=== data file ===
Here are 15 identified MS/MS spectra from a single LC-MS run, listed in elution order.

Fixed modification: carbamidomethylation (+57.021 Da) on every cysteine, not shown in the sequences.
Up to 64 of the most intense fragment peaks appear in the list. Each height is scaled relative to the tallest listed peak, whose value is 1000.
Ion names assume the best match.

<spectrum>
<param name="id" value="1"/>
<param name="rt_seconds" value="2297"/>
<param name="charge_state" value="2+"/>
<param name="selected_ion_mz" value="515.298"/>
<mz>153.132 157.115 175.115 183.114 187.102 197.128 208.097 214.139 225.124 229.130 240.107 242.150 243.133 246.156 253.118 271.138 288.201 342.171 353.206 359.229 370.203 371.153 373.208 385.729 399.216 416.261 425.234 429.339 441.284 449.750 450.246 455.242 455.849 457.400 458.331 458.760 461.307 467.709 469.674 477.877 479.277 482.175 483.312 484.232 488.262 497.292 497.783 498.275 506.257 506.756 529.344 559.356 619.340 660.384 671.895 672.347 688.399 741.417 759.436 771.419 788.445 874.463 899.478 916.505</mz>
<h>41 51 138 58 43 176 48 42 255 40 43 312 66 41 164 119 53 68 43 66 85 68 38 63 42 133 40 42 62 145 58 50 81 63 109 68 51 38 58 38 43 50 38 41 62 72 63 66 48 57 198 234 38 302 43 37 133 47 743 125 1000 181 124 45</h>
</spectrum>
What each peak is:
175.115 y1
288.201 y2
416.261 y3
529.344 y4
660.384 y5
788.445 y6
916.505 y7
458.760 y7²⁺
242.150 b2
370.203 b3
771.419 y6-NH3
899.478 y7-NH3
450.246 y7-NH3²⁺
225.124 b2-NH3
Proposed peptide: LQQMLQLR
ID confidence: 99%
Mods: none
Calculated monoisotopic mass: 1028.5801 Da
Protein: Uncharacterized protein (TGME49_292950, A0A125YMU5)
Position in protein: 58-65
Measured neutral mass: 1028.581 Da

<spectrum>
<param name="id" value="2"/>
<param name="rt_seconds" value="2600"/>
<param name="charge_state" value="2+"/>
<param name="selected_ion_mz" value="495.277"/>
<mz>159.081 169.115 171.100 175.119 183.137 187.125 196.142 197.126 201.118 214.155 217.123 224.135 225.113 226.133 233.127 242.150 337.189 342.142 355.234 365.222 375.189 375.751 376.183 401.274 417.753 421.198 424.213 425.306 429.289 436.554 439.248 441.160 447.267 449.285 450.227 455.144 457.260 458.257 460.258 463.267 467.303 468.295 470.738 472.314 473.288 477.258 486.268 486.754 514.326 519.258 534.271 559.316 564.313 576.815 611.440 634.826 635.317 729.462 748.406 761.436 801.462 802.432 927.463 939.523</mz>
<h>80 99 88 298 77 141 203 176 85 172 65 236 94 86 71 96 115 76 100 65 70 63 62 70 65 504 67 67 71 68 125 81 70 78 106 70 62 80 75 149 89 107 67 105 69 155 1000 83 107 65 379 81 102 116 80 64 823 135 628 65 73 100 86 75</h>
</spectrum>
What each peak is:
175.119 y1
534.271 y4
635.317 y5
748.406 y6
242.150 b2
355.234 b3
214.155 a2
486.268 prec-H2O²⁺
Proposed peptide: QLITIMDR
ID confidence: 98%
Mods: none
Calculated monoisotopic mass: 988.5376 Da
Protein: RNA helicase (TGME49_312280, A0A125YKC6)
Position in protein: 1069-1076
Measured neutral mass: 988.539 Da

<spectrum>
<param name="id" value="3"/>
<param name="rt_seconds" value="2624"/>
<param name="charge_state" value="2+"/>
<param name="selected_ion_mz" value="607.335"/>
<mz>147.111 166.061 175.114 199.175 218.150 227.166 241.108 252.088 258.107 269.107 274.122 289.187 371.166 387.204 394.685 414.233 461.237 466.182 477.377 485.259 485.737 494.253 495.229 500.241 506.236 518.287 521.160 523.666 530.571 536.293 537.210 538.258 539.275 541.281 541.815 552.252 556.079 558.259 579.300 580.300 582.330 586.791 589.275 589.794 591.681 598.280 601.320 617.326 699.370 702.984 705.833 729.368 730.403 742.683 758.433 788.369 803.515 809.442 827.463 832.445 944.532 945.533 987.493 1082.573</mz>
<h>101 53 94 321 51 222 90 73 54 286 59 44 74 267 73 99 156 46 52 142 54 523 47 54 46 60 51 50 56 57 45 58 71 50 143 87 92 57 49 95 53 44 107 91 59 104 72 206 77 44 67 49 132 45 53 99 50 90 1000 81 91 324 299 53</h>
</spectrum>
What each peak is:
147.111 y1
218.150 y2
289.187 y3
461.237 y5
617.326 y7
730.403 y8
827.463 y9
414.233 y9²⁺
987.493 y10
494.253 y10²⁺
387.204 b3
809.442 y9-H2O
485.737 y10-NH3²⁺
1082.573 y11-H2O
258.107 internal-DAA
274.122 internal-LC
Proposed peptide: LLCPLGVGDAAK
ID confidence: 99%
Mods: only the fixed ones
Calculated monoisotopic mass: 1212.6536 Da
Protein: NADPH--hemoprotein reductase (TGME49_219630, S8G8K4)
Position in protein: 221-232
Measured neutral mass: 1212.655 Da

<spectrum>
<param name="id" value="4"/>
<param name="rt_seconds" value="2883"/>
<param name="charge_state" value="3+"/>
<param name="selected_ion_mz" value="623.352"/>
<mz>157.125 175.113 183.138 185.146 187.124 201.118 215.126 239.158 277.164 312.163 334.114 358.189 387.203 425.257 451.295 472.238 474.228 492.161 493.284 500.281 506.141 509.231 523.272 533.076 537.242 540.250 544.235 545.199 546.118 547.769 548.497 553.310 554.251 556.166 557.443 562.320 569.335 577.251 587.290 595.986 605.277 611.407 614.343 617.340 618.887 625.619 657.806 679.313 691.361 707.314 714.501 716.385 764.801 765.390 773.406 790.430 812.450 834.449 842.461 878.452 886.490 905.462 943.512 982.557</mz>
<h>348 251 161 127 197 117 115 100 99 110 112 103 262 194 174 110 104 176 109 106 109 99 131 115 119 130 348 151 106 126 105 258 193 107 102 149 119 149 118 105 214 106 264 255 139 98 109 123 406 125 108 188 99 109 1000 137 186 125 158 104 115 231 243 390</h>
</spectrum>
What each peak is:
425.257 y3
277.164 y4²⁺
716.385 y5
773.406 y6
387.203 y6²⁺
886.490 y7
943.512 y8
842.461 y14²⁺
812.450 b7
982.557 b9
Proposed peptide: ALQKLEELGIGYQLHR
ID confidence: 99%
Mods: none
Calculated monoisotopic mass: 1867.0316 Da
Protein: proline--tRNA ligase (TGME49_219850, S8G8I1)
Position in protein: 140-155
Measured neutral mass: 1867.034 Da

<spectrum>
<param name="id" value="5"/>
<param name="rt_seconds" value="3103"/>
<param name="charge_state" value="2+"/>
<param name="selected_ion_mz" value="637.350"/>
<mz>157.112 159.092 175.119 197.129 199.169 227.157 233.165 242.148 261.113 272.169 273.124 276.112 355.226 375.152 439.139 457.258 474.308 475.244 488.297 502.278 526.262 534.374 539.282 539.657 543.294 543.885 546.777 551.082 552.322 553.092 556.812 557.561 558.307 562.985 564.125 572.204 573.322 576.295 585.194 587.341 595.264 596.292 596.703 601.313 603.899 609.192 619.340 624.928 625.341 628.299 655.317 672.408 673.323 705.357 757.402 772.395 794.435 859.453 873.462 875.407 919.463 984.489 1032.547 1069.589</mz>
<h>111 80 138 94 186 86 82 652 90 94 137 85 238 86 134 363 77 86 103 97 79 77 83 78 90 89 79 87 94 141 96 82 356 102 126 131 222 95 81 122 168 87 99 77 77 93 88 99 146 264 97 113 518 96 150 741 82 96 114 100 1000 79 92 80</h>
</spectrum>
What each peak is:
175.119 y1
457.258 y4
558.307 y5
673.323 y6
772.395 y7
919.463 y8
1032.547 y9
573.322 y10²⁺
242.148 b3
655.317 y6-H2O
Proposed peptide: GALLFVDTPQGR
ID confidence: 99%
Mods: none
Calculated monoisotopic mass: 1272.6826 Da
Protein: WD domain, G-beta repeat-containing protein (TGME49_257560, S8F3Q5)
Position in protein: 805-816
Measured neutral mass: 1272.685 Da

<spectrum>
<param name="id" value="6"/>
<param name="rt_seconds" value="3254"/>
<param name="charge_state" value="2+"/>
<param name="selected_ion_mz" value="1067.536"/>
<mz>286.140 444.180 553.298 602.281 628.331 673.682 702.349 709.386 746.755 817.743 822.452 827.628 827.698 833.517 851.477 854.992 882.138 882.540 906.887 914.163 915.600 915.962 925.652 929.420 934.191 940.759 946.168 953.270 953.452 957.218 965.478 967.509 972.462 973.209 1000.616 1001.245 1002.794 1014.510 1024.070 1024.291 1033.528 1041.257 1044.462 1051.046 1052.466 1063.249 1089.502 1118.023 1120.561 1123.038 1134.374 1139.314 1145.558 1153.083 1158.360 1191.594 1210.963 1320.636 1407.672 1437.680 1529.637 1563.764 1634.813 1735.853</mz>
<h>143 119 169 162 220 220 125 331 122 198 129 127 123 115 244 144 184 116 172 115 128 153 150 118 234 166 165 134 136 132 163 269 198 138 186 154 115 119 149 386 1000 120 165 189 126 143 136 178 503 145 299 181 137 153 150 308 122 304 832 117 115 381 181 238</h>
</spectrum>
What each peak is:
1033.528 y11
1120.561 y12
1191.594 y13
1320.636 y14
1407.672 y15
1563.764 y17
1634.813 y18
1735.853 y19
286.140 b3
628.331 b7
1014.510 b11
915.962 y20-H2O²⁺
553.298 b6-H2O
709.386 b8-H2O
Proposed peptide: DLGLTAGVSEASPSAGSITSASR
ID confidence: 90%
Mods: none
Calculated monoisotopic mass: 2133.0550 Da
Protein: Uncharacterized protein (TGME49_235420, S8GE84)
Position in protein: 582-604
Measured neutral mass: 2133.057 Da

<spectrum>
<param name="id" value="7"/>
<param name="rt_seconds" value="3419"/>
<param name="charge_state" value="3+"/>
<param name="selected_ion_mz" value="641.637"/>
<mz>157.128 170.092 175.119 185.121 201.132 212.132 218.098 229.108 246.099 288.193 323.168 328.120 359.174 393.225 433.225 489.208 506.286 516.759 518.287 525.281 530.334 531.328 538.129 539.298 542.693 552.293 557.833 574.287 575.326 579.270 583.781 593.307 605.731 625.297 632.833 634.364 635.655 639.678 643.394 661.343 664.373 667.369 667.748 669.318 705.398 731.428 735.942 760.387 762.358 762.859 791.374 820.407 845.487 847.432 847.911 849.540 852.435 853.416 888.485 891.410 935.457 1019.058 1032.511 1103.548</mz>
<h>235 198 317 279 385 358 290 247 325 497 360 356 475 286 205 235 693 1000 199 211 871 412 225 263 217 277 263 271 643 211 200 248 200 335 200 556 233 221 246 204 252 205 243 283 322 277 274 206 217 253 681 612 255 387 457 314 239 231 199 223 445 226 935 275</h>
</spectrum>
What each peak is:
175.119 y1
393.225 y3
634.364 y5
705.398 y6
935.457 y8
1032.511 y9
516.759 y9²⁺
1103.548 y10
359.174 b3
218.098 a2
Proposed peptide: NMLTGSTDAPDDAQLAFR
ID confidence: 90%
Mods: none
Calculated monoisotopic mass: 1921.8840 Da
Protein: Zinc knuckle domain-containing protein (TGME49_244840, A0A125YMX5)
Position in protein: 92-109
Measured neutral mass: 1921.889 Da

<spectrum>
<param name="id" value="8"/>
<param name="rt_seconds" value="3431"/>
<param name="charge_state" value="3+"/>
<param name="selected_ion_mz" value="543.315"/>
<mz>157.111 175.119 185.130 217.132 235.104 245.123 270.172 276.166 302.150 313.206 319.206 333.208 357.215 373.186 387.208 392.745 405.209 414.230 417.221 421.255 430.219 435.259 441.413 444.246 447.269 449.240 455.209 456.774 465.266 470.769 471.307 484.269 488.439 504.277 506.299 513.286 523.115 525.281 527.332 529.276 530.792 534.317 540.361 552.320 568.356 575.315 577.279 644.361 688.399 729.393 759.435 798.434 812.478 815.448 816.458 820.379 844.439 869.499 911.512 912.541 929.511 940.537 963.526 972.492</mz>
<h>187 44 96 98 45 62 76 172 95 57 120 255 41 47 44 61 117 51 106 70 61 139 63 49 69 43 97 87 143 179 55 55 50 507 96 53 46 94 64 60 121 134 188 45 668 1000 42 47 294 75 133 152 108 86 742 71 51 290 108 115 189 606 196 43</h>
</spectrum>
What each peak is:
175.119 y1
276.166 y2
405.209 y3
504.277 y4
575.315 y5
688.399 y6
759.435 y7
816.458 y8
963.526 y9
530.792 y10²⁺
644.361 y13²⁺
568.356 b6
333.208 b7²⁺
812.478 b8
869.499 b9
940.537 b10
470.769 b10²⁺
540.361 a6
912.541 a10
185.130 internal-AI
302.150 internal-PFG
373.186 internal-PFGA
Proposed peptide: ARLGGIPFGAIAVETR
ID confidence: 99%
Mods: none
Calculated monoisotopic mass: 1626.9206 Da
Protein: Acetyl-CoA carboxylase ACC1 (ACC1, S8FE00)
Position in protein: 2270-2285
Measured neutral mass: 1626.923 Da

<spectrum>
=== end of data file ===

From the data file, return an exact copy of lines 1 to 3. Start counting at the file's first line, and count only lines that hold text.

Here are 15 identified MS/MS spectra from a single LC-MS run, listed in elution order.

Fixed modification: carbamidomethylation (+57.021 Da) on every cysteine, not shown in the sequences.
Up to 64 of the most intense fragment peaks appear in the list. Each height is scaled relative to the tallest listed peak, whose value is 1000.